It's like a hybrid fascia. I call it a hybrid fascia. It's not quite the filmy fascia. It's not quite the inner fascia. It's like the filmy fascia, felted. It's a felted fiber organization.

It's all higgly-piggly in there, much denser than we find in the filmy fascia with its excursive potential. It doesn't have its excursive potential. It's like the deep fascia in that way, and also thicker and opaque. This is an unfixed body, but you can't even see through it. So we have this felted sac that the body is built.

This is an immune response, a healthy immune response to a foreign object in your body. So I put a foreign object in your body. I like to use them as a pastoral metaphor for the immune system. My T-cells are goats. I don't have killer T-cells.

There's no martial metaphor in my body. I reject that. And I don't have killer T-cells around that much. I've been for germs to shoot. That's the killer T-cells. I have goats.

My goats know their shepherd. And if it's not their shepherd, it's a can, and they can eat it. So I come across a can, and they're like, nosh, nosh, nosh. And they can't digest it. They can't make it go away.

They're allowed to eat it because it's not the shepherd. But they can't. So they try and push it out. They have horns. They can't hang it anywhere else.

They can't push it out. So the body covers it in its own tissue. It wraps it in its own tissue. Now when the goats come by, they just recognize the shepherd. We can't eat that.

And they just move along, move along, move along. Right now it's encapsulated. It's just like we talked about that bladder being covered in the recipient's own cells. This thing is not covered in the recipient's cells. And you're no longer trying to get rid of it.

It's just part of the scene in this capsule. So that's a beautiful immune response to it. And we can pretty much depend on it growing, no matter what we stick inside of our bodies. So I'll show you these breast implants. This is the skin layer and then the superficial fascia layer.

Now is that the deep fascia? No, that's an encapsulation. So these are the implants. These are the capsules. The body will grow a capsule.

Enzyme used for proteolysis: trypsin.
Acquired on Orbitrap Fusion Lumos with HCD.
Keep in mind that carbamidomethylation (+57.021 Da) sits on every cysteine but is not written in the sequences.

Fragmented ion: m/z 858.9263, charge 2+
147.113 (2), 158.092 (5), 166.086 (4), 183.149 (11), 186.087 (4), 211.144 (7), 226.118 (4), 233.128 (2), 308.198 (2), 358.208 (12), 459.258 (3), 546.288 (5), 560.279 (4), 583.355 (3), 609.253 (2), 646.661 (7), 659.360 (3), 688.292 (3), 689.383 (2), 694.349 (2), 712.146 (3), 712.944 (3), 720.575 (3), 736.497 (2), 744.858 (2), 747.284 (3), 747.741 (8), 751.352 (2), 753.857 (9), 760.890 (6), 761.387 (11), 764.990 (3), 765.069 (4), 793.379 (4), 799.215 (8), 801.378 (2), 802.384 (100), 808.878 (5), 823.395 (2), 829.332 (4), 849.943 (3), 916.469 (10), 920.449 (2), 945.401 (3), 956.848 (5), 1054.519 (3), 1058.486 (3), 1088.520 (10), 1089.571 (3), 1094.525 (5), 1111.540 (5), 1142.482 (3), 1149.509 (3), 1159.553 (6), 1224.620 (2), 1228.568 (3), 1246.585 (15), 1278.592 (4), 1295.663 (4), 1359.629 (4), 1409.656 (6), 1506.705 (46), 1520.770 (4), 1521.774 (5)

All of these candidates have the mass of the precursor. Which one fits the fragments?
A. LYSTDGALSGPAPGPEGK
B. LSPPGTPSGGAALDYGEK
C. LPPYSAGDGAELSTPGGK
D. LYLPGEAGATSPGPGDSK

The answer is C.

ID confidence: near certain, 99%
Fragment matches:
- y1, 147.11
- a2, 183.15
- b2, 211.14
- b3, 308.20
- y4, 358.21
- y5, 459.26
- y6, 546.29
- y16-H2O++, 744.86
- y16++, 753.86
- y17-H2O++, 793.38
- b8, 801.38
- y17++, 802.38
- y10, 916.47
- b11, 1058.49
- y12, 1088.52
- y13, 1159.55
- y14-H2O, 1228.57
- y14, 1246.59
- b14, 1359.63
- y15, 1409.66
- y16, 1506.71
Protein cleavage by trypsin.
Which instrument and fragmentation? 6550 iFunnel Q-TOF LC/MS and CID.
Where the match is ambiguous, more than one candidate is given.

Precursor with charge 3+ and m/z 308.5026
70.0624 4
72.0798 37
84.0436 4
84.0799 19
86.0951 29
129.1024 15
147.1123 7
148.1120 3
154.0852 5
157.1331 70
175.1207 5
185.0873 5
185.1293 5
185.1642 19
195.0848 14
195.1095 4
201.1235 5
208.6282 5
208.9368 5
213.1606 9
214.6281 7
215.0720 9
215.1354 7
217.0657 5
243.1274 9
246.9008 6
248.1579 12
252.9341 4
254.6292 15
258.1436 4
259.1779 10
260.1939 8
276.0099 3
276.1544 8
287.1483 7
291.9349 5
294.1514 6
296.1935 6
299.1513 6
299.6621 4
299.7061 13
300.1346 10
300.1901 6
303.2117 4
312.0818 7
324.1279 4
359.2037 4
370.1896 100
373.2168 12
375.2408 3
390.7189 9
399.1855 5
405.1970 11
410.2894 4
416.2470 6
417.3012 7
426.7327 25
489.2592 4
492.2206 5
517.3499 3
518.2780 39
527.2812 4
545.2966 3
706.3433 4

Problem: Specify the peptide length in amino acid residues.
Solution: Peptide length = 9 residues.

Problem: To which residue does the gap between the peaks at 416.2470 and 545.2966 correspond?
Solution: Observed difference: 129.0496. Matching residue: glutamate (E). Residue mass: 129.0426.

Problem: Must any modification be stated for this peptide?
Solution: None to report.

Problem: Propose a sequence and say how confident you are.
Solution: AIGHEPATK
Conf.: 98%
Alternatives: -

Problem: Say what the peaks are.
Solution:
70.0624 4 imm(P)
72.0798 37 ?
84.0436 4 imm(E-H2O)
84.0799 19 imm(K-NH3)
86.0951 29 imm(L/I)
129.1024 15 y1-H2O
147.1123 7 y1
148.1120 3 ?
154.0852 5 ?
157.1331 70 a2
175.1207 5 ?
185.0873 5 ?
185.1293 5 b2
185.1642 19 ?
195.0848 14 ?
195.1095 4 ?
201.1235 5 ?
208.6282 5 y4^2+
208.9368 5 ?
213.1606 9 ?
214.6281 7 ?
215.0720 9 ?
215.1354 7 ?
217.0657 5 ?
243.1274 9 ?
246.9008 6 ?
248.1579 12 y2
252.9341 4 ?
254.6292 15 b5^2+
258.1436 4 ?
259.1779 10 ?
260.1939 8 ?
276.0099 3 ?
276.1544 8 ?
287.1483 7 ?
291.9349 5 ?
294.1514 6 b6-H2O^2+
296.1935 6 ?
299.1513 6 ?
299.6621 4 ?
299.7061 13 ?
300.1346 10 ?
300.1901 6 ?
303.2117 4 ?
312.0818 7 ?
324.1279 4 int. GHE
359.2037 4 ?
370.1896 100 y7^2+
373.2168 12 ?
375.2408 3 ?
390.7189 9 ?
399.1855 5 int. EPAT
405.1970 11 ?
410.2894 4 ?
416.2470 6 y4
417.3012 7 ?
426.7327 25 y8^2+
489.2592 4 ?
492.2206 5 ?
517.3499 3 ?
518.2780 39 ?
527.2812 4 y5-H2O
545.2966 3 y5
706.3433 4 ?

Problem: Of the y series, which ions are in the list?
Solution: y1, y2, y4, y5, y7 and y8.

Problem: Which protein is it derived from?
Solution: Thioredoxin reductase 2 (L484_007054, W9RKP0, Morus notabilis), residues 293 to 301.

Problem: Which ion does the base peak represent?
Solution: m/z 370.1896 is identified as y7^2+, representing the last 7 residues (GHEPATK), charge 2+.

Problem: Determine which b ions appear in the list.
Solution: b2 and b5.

It's a normal, healthy immune response to a foreign object in a body that can't be ejected. I think it should be in the brochure. I got nothing against breast implants. We are the species that plays with itself. We pierce our bodies.

We tattoo our bodies. We staple our stomachs. We live in Vancouver or Florida. And our bodies respond like, I am heat tolerant. You are cold tolerant.

That's physiological. Everybody's changed. We play with ourselves by putting ourselves on different parts of the planet, moving in different ways, putting different things in our mouth, doing different things to our bodies. We've got nothing against it. That's like our sport.

My daughter's trying to be a tattoo artist. She's freaking tatted up like you wouldn't believe. That's awesome. I don't care. That's what she wants to do.

So someone says it's fine. And also, no, that it will encapsulate. I've seen encapsulations so dense and so thick, filling in a rim around that on the chest wall, that I absolutely thought at first glance that they had put Tupperware sleeve in there to hold the thing. And when you have grown something that dense on your chest wall, this is going to affect your breathing. It is going to affect your movement.

Now, you might implant it, and maybe you're not a yoga lady. You don't care if you lose 10% or 20% of your breathing because you want big tights. That's a choice. That's okay. So you won't sacrifice X many percent, and then maybe you won't do that because you like breathing more.

Maybe you're a world-class athlete or something, and an Olympic athlete who loses 1% of the breath potential to get the gold. So that 1% matters, so it's mission critical. But it might not make mission critical for you. But still, you're going to need to move them. You're going to need to squeeze them.

You're going to need to just walk up to strangers and say, would you like to feel them? Well, okay. That would be the back of the capsule.